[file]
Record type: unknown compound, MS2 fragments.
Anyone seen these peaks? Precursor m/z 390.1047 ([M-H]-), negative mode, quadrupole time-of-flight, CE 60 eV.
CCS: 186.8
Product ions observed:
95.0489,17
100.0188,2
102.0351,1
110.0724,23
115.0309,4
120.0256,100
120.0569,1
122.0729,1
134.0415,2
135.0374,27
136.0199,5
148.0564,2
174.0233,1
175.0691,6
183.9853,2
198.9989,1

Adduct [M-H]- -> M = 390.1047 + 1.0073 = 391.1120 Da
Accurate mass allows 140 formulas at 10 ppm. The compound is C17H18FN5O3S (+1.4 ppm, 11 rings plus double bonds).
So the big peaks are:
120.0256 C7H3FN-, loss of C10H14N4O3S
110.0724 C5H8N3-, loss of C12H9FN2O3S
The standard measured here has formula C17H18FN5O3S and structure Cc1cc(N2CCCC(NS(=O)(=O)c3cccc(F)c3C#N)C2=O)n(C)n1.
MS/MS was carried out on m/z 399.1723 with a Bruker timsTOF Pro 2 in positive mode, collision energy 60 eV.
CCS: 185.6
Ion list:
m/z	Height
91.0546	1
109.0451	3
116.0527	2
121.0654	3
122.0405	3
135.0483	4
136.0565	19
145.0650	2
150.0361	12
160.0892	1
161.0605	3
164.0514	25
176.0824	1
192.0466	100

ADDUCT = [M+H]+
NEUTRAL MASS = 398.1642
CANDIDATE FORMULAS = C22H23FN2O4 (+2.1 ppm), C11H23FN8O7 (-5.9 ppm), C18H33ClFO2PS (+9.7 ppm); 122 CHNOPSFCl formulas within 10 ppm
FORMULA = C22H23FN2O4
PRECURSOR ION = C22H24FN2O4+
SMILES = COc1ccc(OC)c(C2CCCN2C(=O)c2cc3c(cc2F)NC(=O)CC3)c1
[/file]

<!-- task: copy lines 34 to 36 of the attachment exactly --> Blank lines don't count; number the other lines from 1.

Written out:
121.0654	3
122.0405	3
135.0483	4